Sherry Swain didn't heed the advice she was given over the years to remain a “housewife” and not become a prospector. If she had, a junior mining company wouldn't be searching for gold in an area of northeastern Ontario that is historically renowned for silver.
Swain obtained her prospecting licence in 1985 and began exploring and staking claims in the Dorset, Ont. area. When the Temagami land caution was lifted in the Gowganda area, the Sudbury native staked claims there.
Gowganda is 100 kilometres west of New Liskeard and 125 kilometres south of Timmins.
“I do a lot of research before I do my staking and exploration so I did some research on the Gowganda area,” she said. “The area right next to where I staked was an old silver camp and I looked at the geological structure and I thought we should be looking for gold here as well.”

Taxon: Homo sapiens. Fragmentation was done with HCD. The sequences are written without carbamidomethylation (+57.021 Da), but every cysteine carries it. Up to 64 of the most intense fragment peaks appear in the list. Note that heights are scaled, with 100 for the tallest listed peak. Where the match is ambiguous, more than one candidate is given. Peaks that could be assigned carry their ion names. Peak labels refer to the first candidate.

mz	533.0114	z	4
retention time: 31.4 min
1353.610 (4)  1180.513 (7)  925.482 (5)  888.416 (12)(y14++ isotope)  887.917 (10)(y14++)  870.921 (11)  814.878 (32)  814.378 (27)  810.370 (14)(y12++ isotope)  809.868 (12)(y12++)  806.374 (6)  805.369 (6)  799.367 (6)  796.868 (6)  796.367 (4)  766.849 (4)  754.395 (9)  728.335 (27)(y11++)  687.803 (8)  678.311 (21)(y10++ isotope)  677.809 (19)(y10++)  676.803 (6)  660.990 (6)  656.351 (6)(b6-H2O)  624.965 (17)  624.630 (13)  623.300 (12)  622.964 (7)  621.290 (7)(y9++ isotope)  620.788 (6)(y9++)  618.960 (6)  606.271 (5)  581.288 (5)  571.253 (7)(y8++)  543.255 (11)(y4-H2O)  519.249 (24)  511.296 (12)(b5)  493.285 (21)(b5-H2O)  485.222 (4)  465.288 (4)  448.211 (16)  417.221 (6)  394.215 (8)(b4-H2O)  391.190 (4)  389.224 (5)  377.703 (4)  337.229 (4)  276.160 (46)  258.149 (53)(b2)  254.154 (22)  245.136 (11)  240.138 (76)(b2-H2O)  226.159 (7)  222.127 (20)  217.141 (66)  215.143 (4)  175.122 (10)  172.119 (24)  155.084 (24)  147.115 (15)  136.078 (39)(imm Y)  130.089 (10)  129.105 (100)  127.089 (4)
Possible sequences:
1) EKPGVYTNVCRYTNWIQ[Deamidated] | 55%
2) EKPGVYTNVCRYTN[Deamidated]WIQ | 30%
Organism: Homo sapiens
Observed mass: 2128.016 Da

After “poking around,” Swain said she came across a large carbonate zone in an area staked in 2004. She found some gold values there and more claims were staked.
In 2007, she came across an interesting sillicified rock that was well mineralized and assay results indicated 15 grams of gold.
“That was a shocker and pretty high. You don't usually get that kind of result from one sample,” she said.
The area was stripped and further sampling indicated gold values. She also discovered a green carbonate zone that also contained gold values.
“That rock was a real different type that no one had seen before in the area,” Swain said. “It was totally unique in the area.
“So I was finding gold in all these different environments that no one had looked before. It was unusual in where it was, in the Gowganda silver camp. It was kind of surprising.”